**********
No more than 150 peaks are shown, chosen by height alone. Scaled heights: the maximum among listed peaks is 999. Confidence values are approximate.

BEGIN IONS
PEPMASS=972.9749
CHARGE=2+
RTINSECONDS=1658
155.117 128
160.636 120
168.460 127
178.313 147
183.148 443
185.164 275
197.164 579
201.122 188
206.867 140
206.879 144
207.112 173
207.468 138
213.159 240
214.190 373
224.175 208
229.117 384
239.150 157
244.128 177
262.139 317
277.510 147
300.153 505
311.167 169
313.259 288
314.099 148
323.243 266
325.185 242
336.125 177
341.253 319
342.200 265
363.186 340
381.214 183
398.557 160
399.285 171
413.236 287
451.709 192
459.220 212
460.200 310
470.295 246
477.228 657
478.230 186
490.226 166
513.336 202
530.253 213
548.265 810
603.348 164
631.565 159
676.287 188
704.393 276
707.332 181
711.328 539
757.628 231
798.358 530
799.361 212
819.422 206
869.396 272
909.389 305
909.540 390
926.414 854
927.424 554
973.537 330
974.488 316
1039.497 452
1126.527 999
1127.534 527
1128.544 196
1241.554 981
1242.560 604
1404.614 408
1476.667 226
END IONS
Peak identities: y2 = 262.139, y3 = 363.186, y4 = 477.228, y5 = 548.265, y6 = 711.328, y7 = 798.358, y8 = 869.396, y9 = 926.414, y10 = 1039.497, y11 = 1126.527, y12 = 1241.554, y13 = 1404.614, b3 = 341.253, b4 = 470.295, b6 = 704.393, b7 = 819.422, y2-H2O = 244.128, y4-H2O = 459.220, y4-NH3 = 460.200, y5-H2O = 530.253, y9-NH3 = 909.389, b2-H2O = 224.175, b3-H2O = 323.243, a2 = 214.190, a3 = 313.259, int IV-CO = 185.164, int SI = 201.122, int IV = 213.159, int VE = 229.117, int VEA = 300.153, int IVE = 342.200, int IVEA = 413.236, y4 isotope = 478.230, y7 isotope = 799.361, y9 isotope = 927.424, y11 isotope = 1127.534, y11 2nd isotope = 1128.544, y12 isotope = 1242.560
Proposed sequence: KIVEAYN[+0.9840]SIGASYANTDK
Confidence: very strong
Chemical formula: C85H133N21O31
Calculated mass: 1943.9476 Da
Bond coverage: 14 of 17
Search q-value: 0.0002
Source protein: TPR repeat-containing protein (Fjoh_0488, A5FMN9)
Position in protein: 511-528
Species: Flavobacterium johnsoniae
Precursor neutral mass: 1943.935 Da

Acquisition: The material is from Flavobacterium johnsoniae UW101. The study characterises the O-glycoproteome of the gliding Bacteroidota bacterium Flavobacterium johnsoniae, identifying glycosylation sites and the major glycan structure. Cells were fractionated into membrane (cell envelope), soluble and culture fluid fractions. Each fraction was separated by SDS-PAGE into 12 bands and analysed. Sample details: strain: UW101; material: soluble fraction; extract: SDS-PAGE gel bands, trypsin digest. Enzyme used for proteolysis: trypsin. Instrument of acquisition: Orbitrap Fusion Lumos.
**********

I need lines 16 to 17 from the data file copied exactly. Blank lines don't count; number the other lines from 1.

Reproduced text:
207.112 173
207.468 138